Serving Northern St. Louis County, Minnesota

Bakk weighs in on planned Vermilion Trail

Says concerns focus on logging access, not hunting camp

Marshall Helmberger
Posted 2/22/18

LAKE VERMILION— Sen. Majority Leader Tom Bakk, DFL-Cook, is dismissing suggestions that he’s opposed to a planned Cook-to-Tower bike trail over its possible impact to a hunting camp he’s used …

This item is available in full to subscribers.

Please log in to continue

Log in

Bakk weighs in on planned Vermilion Trail

Says concerns focus on logging access, not hunting camp

Posted

LAKE VERMILION— Sen. Majority Leader Tom Bakk, DFL-Cook, is dismissing suggestions that he’s opposed to a planned Cook-to-Tower bike trail over its possible impact to a hunting camp he’s used for decades. The hunting camp, located just west of the Frazer Bay, is surrounded by hundreds of acres of public land, which trail backers had hoped might be accessible for their proposed trail system.

Obtaining recreational trail easements on public lands in the region has typically been easier than obtaining such rights from a large number of private landowners, but some St. Louis County officials have proven resistant to the proposed Lake Vermilion Trail. Some trail supporters have seen Bakk as playing a role in the county’s reluctance to support the trail.

Bakk acknowledged he has concerns about the proposal, but says they’re unrelated to the potential impact to his hunting property now that the trail planners have assured him they have no intention of using eminent domain to obtain easements for the project.

Bakk said he’s concerned that the trail could prompt users to lobby for a halt to logging along the corridor. “We just had a huge fight over a timber sale off of Burntside Lake,” Bakk said, referencing the controversy over a timber harvest along a portion of the North Arm ski and hiking trails. “I don’t want to put another trail through the middle of the woods that will impact timber sales,” he said.

Bakk noted that the potential trail corridor includes a significant amount of county-managed forest land, which is one reason he thinks the county has been cool to the plan to date. “I think it’s a pretty significant issue,” he said.

“That’s pretty much the same thing he told us,” said Carol Booth, one of the early organizers of the trail plan. Booth, who retired from the U.S. Forest Service, said she thinks Sen. Bakk might be stereotyping bike trail users as anti-logging. “I don’t think it’s fair to assume that,” she said, noting that local residents, who are used to timber management, would likely provide a lot of the trail use. Booth, who used to explain the need for timber management to the public as part of her former job, said she thinks logging could be an educational theme for the trail. She said many of the concerns that might arise over logging along the trail could be addressed through vista management, which was frequently used by the Forest Service to mitigate the visual impacts of logging in high traffic areas.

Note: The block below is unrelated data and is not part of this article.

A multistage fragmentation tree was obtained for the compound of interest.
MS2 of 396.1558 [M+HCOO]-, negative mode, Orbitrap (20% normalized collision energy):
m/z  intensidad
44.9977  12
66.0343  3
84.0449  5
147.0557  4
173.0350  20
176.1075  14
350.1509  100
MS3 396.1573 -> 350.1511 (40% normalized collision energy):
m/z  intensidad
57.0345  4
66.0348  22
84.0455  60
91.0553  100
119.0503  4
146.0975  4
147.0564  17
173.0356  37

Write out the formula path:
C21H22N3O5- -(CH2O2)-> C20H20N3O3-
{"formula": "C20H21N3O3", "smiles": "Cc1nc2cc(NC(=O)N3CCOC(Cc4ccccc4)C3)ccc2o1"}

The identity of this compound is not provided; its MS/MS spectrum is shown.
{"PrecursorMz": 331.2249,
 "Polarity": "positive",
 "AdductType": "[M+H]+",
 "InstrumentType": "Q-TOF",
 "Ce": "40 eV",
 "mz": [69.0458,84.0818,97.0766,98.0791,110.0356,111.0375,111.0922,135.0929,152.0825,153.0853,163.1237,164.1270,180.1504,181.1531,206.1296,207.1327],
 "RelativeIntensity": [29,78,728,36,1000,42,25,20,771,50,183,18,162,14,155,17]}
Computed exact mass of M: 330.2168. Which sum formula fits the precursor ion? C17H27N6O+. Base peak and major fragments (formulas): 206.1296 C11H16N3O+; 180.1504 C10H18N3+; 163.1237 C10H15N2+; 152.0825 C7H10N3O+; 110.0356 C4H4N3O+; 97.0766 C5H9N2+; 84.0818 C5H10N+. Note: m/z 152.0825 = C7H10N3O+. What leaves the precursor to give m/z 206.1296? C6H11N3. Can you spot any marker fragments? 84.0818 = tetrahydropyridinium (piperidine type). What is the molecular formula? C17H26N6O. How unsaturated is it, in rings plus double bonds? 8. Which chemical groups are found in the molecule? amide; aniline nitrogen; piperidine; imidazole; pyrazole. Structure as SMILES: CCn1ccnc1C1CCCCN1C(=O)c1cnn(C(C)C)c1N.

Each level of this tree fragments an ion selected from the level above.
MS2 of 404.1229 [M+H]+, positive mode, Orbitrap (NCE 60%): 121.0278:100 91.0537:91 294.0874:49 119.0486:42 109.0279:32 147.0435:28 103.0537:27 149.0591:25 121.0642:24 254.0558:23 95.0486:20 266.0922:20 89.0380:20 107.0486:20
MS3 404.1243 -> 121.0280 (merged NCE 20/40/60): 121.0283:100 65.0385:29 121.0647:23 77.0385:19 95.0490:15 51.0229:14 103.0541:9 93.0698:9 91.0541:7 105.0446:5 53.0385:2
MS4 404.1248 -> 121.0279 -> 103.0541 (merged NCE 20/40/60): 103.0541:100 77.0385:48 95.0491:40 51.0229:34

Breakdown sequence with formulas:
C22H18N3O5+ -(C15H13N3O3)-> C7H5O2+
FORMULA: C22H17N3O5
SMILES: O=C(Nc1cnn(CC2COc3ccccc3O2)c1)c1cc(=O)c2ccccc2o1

Bakk said he would prefer to see trail planners focus on using existing road corridors, such as Hwys. 24 and 115, which would likely be easier to develop than trying to push through a trail closer to the lake.

Booth said she personally isn’t opposed to using some road right-of-ways, where alternatives aren’t available, but she said the planning committee strongly prefers a more scenic route. “Our first preference is to look for willing landowners, and make it as scenic as possible off the road. My personal opinion is we’ll try that and realize it may not happen everywhere.”

Booth said the group has already found some interest from landowners around Head-o-Lakes Bay, which has been encouraging. Getting from there to the city of Cook, however, remains somewhat daunting, given the significant area of swamp located just south of the existing Vermilion Fairways golf course. Booth said the group still isn’t sure how it gets past the wetlands.